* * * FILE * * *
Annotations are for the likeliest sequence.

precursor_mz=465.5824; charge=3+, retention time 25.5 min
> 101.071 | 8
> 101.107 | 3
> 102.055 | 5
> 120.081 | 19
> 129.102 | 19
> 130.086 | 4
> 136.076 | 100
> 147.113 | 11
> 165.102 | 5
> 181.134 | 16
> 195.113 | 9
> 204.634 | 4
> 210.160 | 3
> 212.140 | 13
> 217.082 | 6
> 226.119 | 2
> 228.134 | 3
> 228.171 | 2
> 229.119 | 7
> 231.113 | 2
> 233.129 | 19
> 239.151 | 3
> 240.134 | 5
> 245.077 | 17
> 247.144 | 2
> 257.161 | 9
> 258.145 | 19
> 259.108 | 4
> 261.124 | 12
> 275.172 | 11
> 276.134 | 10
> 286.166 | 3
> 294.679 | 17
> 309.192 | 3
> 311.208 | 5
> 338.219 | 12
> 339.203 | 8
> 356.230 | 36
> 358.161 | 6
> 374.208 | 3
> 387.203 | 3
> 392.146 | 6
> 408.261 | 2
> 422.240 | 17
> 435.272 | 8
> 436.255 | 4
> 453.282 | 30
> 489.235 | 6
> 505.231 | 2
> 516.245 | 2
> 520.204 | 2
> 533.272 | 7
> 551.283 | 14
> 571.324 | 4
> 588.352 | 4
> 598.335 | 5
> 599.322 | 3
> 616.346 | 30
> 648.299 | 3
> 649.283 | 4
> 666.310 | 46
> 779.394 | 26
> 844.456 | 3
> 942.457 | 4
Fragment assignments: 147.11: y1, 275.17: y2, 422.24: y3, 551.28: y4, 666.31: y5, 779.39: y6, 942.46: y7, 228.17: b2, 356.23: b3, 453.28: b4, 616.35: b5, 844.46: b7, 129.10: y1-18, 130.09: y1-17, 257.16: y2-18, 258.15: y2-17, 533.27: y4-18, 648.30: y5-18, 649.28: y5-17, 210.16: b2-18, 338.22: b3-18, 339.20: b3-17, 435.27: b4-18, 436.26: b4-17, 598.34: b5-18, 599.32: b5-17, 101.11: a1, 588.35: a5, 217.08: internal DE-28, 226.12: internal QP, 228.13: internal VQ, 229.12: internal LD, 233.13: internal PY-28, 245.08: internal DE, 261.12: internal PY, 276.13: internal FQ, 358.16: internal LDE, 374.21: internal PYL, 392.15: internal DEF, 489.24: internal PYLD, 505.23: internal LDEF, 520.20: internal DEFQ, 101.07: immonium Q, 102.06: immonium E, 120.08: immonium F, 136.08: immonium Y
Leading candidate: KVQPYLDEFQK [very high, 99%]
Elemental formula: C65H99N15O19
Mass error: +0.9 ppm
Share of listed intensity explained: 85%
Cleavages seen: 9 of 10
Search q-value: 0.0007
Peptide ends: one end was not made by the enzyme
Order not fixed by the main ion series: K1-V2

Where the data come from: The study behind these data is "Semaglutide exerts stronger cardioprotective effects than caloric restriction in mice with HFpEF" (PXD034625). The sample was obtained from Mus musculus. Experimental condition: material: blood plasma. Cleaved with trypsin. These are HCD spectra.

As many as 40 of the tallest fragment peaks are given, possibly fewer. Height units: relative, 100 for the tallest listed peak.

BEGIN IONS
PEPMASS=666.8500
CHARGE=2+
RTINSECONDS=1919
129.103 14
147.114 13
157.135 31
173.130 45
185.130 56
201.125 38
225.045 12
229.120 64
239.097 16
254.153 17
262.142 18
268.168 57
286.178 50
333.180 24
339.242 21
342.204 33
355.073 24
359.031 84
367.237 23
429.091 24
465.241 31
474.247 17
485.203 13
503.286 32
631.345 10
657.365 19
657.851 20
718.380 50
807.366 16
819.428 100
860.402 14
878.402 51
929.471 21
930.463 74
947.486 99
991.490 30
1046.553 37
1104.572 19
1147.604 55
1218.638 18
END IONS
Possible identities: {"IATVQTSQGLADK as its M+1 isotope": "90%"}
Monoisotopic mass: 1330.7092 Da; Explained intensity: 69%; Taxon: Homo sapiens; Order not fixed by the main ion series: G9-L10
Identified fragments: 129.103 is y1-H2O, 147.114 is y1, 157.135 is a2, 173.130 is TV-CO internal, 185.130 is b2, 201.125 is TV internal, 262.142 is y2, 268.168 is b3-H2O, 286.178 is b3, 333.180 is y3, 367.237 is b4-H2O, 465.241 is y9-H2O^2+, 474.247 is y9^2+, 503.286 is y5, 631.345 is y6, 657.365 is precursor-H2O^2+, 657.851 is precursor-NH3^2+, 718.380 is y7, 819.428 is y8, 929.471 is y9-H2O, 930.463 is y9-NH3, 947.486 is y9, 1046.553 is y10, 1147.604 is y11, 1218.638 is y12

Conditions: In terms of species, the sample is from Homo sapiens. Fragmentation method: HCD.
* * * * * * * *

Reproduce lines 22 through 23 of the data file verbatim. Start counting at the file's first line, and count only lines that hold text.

> 231.113 | 2
> 233.129 | 19